Plant Biology News
New Rabinowitch Lecture Series honors pioneering University of Illinois biophysicist
The series is named after the pioneering photosynthesis researcher Eugene I. Rabinowitch (1898-1973), who was Professor of Botany and Biophysics at the University of Illinois Urbana-Champaign (UIUC) from 1947 to 1968. He, along with Robert Emerson (1903-1959), developed and directed the Photosynthesis Research Laboratory, which evolved into the university's Biophysics program, currently the Center for Biophysics and Quantitative Biology. He taught the biophysics of photosynthesis, and his lab produced many important results, including understanding the photochemistry of chlorophyll, articulating difference absorption spectroscopy and lifetime of chlorophyll fluorescence. Rabinowitch was also a pacifist and authored more than 100 articles on the need for nuclear disarmament. He was named a member of the Center for Advanced Study in 1966.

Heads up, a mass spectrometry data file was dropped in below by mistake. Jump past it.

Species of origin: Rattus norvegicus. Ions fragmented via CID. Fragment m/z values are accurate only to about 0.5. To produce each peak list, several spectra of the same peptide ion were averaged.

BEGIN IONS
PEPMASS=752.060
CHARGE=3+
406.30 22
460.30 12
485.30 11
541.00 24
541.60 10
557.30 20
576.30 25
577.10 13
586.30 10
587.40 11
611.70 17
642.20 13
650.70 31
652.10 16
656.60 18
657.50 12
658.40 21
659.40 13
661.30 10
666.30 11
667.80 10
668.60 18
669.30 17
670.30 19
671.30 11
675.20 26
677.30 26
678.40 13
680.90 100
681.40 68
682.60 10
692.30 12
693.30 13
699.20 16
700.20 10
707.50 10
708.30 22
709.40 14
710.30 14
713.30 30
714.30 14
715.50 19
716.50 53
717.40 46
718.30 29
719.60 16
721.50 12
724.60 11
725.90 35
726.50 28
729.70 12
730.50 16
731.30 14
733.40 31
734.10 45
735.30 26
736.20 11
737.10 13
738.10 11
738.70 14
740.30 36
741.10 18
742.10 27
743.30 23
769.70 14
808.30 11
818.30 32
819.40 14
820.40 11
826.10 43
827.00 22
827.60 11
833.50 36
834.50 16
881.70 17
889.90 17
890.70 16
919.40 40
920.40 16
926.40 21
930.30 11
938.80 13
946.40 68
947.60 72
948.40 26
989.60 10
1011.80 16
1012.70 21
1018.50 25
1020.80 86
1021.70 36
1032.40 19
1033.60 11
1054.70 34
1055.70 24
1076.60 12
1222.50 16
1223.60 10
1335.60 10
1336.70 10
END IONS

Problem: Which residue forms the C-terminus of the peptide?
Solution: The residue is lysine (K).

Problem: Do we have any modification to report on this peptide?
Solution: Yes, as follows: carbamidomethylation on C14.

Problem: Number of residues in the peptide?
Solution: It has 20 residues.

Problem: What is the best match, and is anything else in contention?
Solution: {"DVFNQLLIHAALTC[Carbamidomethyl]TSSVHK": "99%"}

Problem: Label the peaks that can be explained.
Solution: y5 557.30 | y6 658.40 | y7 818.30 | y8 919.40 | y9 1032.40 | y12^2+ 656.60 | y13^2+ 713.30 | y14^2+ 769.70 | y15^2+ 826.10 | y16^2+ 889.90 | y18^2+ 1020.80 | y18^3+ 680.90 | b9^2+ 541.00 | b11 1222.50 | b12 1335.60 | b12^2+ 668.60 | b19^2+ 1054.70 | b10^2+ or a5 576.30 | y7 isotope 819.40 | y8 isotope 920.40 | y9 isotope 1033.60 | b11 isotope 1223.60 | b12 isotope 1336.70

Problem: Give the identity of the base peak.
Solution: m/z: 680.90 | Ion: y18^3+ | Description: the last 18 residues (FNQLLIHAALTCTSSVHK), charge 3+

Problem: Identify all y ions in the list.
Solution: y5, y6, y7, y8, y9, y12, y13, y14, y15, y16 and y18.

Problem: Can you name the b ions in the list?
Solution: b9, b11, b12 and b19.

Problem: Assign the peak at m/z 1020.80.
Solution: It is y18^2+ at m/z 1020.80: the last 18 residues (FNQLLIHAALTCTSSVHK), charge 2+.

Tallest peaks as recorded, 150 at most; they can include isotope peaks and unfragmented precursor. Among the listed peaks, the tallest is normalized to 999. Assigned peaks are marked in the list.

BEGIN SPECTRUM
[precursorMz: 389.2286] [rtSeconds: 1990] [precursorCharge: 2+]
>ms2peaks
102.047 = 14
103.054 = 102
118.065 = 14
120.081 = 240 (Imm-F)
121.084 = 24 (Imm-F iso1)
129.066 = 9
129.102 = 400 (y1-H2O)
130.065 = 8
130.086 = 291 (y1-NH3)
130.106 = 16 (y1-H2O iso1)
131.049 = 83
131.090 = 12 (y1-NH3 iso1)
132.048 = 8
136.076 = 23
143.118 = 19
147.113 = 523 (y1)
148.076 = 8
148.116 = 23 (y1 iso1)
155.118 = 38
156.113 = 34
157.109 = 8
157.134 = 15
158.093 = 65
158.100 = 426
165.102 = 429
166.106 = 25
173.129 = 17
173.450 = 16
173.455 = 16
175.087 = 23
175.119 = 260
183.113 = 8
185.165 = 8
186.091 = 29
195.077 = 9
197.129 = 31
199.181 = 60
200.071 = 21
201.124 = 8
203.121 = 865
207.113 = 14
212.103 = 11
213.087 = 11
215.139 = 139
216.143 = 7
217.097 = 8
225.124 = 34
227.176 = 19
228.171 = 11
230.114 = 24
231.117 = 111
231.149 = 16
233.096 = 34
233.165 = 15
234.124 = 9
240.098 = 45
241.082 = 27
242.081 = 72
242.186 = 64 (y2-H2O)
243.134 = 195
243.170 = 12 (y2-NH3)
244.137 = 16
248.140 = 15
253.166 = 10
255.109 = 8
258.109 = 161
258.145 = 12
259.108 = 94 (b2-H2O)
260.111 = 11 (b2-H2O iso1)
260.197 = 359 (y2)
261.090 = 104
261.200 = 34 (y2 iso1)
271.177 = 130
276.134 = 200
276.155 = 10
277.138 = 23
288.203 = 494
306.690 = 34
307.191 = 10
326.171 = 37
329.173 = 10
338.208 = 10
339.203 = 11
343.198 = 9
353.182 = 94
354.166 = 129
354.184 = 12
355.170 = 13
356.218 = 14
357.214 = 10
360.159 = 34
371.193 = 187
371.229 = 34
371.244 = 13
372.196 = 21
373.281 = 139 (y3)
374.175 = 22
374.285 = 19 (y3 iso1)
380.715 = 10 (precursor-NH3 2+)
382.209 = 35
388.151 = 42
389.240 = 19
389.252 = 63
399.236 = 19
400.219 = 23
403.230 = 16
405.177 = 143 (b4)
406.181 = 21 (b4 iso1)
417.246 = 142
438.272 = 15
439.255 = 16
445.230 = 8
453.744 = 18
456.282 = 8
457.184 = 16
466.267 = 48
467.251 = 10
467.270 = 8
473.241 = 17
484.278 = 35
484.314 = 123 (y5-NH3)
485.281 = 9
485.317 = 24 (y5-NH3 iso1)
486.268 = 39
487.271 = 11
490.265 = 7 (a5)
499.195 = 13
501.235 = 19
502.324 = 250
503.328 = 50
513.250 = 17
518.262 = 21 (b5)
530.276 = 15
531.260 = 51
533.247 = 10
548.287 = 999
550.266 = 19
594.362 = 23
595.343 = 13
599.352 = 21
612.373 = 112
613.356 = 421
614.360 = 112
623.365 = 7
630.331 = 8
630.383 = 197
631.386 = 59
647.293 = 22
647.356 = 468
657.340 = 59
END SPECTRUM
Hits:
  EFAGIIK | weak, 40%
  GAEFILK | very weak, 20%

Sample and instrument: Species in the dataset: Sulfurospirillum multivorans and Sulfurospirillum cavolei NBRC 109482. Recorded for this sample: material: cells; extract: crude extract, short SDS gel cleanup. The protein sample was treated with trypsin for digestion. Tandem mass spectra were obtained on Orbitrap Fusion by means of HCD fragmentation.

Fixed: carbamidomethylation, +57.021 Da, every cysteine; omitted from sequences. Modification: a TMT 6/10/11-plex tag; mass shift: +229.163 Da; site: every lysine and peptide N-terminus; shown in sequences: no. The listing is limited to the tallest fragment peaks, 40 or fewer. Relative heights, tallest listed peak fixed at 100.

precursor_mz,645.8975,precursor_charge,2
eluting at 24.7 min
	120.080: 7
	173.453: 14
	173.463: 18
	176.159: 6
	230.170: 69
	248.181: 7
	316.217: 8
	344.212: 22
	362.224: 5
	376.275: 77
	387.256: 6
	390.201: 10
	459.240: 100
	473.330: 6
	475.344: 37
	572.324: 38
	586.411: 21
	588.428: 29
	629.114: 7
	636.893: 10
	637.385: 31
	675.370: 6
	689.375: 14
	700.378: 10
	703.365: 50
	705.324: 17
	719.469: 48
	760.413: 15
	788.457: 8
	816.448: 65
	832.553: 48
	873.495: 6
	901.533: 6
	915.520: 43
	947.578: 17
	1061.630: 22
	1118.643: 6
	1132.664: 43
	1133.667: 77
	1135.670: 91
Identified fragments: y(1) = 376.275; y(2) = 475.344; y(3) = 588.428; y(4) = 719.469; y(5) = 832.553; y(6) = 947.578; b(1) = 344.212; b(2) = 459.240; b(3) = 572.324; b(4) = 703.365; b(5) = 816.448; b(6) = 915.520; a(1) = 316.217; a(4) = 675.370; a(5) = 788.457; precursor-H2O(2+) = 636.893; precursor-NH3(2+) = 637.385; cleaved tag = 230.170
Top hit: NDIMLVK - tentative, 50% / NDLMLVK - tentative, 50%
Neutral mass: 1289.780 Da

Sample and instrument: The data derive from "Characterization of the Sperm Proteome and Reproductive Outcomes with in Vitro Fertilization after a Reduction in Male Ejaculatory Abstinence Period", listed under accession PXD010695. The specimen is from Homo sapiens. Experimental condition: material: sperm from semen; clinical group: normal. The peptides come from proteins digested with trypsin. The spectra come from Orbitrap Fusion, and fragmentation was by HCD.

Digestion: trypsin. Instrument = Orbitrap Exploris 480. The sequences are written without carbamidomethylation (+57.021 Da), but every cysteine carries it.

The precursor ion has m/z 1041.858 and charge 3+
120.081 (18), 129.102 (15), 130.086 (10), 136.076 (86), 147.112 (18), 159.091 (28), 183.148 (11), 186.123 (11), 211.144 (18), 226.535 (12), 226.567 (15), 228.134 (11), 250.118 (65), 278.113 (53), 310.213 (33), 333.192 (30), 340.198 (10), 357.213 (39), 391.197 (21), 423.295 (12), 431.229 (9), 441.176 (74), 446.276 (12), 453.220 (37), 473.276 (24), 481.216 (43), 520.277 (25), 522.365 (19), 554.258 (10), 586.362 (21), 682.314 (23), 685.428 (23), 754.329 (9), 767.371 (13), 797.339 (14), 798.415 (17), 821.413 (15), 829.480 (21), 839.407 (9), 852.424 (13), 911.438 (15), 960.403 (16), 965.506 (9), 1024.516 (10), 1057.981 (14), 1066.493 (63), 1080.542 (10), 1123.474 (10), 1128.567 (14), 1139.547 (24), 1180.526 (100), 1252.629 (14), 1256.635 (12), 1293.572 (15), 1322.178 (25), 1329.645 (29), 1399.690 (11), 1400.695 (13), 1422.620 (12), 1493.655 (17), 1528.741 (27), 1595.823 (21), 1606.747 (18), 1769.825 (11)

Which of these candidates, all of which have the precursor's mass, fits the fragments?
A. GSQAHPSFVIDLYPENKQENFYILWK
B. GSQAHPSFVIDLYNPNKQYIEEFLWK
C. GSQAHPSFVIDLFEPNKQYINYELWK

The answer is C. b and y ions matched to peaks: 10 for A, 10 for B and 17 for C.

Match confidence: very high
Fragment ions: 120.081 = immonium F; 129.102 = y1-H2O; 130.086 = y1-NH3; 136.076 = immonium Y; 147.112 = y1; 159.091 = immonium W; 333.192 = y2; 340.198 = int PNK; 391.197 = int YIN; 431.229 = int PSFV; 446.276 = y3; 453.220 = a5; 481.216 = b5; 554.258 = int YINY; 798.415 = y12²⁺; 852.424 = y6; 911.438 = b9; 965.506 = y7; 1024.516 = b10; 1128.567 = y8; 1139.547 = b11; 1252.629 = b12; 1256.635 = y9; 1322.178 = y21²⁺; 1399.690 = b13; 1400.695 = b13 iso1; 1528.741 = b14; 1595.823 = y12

The Rabinowitch Lecture Series is endowed by his former students Govindjee and Rajni Govindjee. Govindjee, an emeritus professor at UIUC, is an internationally recognized scholar who has made key contributions to the understanding of photosynthesis. He is best known for exploiting chlorophyll a fluorescence to monitor photosynthesis, and for establishing the unique role of bicarbonate in Photosystem II; without it, there is no photosynthesis. Rajni Govindjee made fundamental discoveries on the two-light effect and two-pigment system in chloroplasts and then on the molecular mechanism of proton transport in Halobacterium halobium, using site-directed mutants.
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Photo credits: Rabinowitch Family Archives
Editor: Christine des Garennes